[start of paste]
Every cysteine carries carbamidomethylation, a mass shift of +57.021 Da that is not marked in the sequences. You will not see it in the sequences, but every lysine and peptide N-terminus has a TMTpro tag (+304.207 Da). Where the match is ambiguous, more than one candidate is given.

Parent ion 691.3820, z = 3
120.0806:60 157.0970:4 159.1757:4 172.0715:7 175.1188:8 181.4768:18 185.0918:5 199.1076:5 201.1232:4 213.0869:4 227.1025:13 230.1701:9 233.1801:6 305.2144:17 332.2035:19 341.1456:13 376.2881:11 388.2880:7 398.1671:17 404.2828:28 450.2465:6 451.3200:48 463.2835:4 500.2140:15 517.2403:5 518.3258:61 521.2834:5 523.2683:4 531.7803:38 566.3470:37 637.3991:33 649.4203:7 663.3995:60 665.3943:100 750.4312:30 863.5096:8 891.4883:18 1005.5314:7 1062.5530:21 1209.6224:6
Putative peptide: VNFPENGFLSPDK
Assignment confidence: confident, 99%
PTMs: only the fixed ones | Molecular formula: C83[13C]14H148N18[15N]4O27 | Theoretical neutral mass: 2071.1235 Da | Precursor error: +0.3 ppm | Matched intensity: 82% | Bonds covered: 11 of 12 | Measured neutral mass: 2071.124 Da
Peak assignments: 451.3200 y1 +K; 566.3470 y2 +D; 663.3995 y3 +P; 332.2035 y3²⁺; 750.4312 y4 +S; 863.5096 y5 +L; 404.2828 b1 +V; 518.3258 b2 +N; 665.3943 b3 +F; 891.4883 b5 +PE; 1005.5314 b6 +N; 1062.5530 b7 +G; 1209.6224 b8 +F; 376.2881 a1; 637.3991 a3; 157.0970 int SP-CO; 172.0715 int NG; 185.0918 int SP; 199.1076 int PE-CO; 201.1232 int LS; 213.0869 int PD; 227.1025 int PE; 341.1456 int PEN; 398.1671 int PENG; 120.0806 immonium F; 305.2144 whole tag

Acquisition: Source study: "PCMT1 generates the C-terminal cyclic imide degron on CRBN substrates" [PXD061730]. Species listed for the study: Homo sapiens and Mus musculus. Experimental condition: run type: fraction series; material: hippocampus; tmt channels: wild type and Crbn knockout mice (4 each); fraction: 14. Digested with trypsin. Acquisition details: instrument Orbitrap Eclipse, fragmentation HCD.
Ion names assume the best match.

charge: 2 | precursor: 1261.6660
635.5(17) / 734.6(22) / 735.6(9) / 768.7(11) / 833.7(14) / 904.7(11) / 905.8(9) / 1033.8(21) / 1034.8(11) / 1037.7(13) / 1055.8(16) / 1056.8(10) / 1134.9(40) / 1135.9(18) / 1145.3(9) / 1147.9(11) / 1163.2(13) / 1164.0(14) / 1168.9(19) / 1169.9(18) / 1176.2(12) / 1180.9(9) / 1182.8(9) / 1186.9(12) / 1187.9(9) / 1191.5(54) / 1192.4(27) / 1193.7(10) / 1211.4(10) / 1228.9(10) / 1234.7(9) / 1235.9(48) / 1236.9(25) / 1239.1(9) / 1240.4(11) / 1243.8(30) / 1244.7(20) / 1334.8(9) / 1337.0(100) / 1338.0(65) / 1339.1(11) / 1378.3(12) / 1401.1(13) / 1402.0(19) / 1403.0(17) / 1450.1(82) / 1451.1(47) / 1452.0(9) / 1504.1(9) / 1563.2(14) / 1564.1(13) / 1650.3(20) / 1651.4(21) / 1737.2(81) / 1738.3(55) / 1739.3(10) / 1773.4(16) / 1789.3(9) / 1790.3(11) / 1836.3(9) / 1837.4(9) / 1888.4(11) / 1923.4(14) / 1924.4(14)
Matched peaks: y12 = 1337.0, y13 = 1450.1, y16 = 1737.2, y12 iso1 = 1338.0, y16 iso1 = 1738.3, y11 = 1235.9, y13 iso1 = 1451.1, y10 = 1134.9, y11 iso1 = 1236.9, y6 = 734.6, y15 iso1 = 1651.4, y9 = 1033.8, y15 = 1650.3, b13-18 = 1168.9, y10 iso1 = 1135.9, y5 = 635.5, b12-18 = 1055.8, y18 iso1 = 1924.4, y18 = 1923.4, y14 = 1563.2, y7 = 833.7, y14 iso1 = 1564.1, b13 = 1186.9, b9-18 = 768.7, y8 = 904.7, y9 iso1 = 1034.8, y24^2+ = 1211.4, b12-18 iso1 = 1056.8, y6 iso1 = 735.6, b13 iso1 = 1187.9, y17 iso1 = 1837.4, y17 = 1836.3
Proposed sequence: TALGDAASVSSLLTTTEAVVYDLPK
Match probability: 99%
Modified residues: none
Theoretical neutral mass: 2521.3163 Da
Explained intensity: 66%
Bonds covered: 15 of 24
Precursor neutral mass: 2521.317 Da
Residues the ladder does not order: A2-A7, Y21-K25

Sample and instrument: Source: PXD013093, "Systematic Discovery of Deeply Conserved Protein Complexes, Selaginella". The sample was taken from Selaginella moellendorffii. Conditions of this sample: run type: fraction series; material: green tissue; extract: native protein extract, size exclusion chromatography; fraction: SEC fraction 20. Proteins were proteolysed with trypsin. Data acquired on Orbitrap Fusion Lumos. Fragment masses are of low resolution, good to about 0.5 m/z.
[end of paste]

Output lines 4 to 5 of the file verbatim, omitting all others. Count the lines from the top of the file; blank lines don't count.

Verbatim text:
Putative peptide: VNFPENGFLSPDK
Assignment confidence: confident, 99%